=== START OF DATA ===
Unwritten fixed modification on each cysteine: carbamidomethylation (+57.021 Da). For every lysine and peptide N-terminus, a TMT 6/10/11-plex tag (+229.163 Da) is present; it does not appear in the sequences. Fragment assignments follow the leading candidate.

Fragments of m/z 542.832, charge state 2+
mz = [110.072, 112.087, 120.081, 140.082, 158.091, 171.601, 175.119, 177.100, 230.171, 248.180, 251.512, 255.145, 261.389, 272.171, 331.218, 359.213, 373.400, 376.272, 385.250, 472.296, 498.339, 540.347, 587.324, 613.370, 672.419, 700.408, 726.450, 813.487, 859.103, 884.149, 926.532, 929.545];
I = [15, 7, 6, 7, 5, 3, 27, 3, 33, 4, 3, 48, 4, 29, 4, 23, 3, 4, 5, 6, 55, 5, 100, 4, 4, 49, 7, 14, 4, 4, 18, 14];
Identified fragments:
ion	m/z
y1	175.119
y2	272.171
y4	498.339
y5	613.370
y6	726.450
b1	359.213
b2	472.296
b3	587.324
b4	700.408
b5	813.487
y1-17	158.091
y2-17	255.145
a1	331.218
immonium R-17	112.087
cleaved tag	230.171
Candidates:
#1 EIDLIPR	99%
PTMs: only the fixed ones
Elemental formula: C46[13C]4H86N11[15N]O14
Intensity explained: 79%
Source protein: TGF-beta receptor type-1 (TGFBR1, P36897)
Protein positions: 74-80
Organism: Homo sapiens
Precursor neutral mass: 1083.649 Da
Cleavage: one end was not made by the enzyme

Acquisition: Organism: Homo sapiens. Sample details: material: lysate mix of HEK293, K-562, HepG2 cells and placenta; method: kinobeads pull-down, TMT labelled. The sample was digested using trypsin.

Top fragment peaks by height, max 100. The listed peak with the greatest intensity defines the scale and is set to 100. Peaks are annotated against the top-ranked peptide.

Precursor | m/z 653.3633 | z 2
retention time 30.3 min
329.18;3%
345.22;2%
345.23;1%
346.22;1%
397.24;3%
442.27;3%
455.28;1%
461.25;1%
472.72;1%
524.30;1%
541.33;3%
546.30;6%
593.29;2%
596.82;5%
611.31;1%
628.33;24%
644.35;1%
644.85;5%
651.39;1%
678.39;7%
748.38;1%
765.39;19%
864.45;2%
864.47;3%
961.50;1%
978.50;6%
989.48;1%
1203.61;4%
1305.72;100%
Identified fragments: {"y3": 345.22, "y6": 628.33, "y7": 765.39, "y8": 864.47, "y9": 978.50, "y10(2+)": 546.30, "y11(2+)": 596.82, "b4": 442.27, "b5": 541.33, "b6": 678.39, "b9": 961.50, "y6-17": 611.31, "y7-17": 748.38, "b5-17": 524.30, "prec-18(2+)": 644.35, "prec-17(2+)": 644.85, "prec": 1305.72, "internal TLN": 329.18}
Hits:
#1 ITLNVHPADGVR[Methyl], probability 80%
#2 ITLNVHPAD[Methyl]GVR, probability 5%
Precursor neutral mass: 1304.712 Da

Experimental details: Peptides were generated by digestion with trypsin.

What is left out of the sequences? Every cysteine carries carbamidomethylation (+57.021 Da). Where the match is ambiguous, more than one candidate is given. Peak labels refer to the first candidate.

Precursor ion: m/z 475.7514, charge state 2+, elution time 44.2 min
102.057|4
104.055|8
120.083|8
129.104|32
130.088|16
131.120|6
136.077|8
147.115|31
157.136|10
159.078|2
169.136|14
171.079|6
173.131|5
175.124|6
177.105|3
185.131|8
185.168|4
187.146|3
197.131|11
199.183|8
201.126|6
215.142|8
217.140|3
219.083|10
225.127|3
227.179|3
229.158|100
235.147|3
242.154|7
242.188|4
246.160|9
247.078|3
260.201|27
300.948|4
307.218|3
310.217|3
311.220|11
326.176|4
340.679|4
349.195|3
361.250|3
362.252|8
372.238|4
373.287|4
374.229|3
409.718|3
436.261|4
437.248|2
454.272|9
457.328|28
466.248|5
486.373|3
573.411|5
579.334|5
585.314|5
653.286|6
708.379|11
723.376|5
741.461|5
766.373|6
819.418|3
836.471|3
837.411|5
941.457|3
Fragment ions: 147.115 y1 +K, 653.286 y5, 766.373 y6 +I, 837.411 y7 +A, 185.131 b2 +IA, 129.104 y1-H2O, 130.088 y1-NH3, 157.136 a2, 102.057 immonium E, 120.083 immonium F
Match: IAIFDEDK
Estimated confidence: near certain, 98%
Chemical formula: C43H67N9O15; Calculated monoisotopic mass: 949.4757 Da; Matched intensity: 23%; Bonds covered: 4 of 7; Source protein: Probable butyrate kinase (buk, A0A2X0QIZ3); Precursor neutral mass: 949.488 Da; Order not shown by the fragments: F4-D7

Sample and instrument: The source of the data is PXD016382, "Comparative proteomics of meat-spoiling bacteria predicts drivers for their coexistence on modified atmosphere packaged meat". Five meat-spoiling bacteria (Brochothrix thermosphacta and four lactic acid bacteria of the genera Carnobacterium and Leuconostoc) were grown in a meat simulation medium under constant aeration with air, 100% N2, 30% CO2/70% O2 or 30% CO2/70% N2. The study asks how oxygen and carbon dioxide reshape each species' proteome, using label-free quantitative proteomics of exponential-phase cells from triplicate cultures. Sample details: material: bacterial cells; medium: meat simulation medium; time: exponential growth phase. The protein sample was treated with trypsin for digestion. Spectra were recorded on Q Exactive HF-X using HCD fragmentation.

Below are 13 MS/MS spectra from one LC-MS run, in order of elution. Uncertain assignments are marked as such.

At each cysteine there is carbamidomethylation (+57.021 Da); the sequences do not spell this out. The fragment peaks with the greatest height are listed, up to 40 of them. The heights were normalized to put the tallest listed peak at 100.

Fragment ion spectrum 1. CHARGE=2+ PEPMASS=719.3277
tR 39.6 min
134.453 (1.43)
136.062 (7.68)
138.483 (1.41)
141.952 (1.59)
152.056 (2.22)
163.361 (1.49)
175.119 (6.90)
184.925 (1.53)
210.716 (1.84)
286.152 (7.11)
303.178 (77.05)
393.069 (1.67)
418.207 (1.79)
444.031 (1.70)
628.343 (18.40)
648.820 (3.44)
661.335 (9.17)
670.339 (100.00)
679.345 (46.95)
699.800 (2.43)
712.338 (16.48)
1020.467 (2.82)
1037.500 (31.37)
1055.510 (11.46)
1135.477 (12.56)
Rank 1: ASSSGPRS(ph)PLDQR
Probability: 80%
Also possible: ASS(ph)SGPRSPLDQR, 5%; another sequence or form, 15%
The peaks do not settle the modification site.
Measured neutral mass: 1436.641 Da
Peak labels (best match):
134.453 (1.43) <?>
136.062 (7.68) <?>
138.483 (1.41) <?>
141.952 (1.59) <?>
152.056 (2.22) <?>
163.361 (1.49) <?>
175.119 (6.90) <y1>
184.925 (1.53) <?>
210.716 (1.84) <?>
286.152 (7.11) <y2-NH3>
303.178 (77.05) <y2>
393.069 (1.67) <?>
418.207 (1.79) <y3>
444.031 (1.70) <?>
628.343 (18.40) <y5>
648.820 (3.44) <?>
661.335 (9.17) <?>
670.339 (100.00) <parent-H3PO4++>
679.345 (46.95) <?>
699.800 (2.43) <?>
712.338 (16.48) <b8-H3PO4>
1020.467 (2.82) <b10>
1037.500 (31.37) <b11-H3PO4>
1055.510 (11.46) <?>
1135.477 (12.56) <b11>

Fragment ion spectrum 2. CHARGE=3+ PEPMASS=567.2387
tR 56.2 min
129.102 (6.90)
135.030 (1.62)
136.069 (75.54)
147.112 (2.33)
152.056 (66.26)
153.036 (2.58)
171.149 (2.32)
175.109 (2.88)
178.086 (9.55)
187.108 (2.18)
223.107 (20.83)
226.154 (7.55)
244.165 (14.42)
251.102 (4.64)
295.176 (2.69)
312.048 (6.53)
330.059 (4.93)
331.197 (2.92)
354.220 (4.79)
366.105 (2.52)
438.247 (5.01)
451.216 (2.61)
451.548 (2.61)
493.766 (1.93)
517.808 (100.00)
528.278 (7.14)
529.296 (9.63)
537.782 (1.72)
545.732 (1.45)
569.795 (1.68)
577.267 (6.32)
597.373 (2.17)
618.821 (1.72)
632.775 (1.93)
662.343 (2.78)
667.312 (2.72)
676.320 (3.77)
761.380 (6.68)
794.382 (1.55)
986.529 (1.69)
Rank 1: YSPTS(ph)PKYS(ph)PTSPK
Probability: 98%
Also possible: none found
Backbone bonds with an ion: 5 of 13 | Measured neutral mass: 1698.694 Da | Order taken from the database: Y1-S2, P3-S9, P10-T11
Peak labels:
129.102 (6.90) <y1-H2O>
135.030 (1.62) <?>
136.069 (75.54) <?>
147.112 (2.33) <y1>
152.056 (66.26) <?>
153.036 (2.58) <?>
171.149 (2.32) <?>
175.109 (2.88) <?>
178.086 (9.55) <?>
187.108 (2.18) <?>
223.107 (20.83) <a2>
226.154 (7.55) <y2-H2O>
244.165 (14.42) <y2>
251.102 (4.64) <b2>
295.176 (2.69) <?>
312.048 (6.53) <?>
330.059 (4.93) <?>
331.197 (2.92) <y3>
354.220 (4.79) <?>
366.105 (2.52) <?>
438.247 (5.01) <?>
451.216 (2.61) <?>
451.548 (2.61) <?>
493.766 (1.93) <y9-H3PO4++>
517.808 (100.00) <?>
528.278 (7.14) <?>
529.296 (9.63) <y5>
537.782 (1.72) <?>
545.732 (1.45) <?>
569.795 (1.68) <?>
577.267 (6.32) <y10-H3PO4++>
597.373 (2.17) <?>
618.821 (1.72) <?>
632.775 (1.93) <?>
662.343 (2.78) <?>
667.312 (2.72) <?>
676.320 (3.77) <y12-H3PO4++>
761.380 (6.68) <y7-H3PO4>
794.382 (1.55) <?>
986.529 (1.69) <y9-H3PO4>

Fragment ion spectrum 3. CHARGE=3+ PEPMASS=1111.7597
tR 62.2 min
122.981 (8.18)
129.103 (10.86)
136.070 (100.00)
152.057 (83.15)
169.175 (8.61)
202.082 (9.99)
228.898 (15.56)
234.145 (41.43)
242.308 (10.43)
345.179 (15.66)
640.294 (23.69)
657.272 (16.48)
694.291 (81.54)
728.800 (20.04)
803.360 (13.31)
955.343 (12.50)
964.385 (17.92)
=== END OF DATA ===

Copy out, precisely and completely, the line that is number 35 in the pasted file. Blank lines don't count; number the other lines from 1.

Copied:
retention time 30.3 min